Oxford Bibliographies in American Literature

By Myerson, Joel | Walt Whitman Quarterly Review, Winter 2015 | Go to article overview

Oxford Bibliographies in American Literature


Myerson, Joel, Walt Whitman Quarterly Review


Ed Folsom. "Walt Whitman." Oxford Bibliographies in American Literature, ed. Jackson R. Bryer, Richard Kopley, and Paul Lauter. New York: Oxford University Press, 2013. oxfordbibliographies.com.

What?! Another bibliography of Walt Whitman?! Don't we already have excellent ones by Scott Giantvalley for 1839-1939, Donald Kummings for 1840-1975 (and, within the previous spread of years, Evie Allison Allen for 1945-1960, James Tanner for 1961-1967, and William White's bibliographies in the Walt Whitman Review through 1982), Brent Gibson for 1976 -1985, not to mention the regular bibliographies in WWQR and American Literary Scholarship, and, of course, the omnipotent MLA Bibliography? And then there's the monolithic Walt Whitman Archive with its vast searchable bibliography. Well, the answer is "yes," we do need another, different type of bibliography.

When I started graduate school in the late 1960s, everyone had to create their own bibliographies (unless they were fortunate enough to have had someone do it before them). For W hitman, that meant Gay Wilson Allen's Handbook (1946), American Literary Scholarship (which had only begun with the volume covering 1963), and slogging through annual issues of the MLA Bibliography. Now, of course, everything is either on the web or accessible through a database, or so our students would have us believe. Personally, I think bibliographical control today is a lot like the parable of Buridan's ass, where the hungry and thirsty creature is placed midway between hay and water, and, unable to choose between them, dies of hunger. Today's researcher (and especially one early in an educational or professional career) begins a topic confronted by multiple piles of bibliographical data and, overwhelmed by the choices and lacking guidance as to their value, intellectually starves by slinking away in defeat, guessing what is worthwhile, or cutting and pasting from Wikipedia.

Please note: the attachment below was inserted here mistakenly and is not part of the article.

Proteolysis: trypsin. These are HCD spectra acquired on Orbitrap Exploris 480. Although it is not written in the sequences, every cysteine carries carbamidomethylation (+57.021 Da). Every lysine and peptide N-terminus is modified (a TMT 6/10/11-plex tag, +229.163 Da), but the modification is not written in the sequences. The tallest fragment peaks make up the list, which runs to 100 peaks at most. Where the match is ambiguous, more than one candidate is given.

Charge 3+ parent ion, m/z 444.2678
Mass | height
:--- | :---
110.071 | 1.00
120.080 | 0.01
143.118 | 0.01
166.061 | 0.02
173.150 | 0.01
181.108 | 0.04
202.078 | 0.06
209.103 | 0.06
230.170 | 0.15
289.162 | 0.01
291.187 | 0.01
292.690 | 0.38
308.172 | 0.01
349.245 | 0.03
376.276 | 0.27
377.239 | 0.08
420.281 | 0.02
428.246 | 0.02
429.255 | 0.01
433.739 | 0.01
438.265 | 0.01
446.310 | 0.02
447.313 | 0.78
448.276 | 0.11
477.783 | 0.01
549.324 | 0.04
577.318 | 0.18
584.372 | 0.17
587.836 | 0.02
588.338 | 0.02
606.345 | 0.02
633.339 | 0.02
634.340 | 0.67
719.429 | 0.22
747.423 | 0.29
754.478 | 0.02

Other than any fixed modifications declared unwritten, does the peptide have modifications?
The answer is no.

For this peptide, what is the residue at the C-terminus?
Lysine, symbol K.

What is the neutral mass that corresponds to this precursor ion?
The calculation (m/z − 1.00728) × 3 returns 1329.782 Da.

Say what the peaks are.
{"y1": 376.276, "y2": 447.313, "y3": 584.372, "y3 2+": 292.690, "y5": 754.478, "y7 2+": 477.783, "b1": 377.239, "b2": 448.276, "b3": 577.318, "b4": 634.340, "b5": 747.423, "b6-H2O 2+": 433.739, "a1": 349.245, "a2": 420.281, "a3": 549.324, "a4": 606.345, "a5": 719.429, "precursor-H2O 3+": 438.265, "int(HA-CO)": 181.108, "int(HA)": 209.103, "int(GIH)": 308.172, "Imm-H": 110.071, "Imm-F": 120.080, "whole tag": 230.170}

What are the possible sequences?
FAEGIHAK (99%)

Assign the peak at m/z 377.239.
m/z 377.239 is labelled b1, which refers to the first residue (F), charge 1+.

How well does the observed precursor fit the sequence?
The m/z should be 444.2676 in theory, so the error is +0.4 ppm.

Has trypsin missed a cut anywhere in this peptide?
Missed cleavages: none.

All of which is to say that Ed Folsom's Oxford Bibliographies annotated guide to a century and a half of Whitman criticism is a most welcome vade mecum for the novice and an opportunity to compare evaluations for the advanced reader. After a brief biography of W hitman, Folsom presents sections on General Overviews, Scholarly Print Editions (with sub-sections on Leaves of Grass, Early Poems and Fiction, Manuscripts and Notebooks, Nonfiction Writing, Correspondence, Journalism, Comprehensive Reading Editions), Reference Works (General, Bibliographies), Archives, Biographies (General, Family, Friends, and Disciples, Personal Reminiscences), Journals, Reception, W hitman and Other Writers (General, Modern American and British Writers, International Writers), and, of course, the largest category, Criticism, with sub-sections on History of Criticism, Collections, Foreground of Leaves of Grass, Reading "Song of Myself," Printing and Journalism, Sexuality, American Bohemianism, Civil War and Reconstruction, Race, Slavery, Ethnicity, Philosophy and Religion, Language and Discourse Theory, Politics and Culture, Science and Ecology, the Arts, and Pedagogy. …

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